Raw cauliflower

Raw cauliflower

And the vegetables we were given at school were worse: the mushed up steamed medley of carrots, cauliflower and broccoli. Gag! (Sadly, I was served this “medley” just last week at a restaurant; I can’t believe “chefs” are still able to get away with this). I can’t stand cooked carrots to this day unless pureed into a soup and I almost never eat cauliflower.

As an adult and culinary explorer I’ve greatly expanded my repetoire of vegetables, usually buying whatever looks best. I eat spinach, asparagus, bell peppers, bok choy, kale, Swiss chard, eggplant (still a bit sparingly), mushrooms, zucchini, etc… Heck, I even tried bitter melon last summer!

Chopped cauliflower in the skillet (kind of looks like popcorn, doesn't it?)

Chopped cauliflower in the skillet (looks like popcorn, right?)

But one vegetable I still shy away from is cauliflower. I successfully experimented with it a bit last winter (see Almond-Cauliflower Soup), but to be honest I’ll like anything if it’s pureed into a soup – yes, I have a tremendous weakness for soup!

So you can imagine my surprise last week when I started drooling – yes, drooling – over a photo of “Simple Cauliflower” on the blog 101 Cookbooks (check out the original post for more flavor ideas). I couldn’t get it out of my head for days, so I finally gave in and decided to make it. Luckily the recipe wasn’t much of an investment as the only ingredient I didn’t have on hand was the cauliflower, and I wasn’t expecting to like it.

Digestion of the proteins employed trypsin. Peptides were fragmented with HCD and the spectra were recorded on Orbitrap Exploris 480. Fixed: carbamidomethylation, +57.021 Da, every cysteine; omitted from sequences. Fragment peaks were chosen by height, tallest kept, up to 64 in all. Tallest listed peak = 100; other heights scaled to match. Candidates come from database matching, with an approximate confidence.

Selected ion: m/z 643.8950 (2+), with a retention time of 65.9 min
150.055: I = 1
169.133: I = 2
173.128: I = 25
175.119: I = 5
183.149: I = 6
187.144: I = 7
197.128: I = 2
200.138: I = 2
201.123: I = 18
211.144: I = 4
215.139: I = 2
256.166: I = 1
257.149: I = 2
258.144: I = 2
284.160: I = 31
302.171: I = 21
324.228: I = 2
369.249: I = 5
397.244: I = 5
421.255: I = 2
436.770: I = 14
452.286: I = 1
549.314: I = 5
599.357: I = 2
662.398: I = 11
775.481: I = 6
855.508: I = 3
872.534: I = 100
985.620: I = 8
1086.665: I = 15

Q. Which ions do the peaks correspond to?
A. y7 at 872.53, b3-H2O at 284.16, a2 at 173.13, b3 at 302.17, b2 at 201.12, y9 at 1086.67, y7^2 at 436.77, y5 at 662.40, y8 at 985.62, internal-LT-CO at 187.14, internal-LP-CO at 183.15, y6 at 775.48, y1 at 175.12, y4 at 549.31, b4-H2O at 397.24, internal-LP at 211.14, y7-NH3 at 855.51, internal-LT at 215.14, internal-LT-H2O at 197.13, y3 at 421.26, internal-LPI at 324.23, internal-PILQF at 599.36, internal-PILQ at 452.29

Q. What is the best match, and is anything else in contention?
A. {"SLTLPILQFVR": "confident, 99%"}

Mix chives and lemon zest with cooked cauliflower

Mix chives and lemon zest with cooked cauliflower

Surprise again! I liked it, so much so that I ate the entire dish as an entree for dinner! I won’t go so far as to say this is my new favorite meal or anything, but it was enjoyable.

Now I can confidentally add cauliflower to the list of vegetables I like. I doubt it’ll ever be my favorite, but at least now know I can cook it and enjoy the results.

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My Top Chef Weekend Cooking with Antonia and Radhika

Me with "Top Chef's" Radhika & Antonia, & Colin

Me with "Top Chef's" Radhika & Antonia, & Colin

I had an amazing opportunity this past weekend to work with two celebrity chefs as part of Top Chef: The Tour: Antonia and Radhika, both former contestants of the Bravo show.

Let me set this up for you in Top Chef terms: